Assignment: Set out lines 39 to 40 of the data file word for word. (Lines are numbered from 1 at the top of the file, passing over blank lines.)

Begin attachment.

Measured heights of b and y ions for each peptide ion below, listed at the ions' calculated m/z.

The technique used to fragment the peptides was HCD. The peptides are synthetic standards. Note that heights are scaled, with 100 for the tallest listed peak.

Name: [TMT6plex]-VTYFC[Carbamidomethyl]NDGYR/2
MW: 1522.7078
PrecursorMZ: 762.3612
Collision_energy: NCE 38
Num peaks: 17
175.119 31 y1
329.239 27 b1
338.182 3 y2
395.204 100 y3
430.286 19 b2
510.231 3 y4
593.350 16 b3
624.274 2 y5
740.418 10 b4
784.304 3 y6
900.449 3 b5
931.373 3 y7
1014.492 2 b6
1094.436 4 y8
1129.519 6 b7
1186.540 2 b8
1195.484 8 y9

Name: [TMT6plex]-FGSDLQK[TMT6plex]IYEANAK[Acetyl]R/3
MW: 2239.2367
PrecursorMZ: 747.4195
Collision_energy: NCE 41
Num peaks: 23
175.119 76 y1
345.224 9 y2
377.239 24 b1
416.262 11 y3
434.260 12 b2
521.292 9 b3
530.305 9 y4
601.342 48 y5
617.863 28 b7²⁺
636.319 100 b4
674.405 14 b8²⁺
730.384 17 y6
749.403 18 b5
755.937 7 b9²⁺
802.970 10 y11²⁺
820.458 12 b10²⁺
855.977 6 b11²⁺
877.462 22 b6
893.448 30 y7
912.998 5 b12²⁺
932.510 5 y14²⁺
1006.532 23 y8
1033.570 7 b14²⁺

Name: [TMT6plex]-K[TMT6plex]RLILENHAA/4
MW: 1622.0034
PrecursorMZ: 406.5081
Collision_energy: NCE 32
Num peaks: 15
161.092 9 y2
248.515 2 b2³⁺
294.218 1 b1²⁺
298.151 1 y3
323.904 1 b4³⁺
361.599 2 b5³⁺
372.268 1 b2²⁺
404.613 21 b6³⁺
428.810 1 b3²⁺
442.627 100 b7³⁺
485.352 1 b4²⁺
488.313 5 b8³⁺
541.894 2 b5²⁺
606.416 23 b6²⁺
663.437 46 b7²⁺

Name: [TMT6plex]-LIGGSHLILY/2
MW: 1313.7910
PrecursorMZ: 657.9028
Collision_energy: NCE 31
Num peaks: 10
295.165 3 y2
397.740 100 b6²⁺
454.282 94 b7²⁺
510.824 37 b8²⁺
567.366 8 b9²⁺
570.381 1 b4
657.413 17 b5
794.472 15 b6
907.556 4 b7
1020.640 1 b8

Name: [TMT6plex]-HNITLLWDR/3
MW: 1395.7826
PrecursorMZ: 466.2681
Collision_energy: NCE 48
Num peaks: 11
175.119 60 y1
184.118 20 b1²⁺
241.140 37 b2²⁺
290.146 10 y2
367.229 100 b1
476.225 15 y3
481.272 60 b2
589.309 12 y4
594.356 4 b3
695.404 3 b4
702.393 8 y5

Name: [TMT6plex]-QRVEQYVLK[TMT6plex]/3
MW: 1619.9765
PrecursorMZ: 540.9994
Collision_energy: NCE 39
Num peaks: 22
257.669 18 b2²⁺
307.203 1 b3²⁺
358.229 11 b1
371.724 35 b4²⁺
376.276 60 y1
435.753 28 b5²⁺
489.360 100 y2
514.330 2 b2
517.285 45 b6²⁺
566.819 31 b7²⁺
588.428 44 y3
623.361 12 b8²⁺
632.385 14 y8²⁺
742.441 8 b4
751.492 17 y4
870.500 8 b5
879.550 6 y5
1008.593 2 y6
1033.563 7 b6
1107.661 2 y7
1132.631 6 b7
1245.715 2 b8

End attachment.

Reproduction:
636.319 100 b4
674.405 14 b8²⁺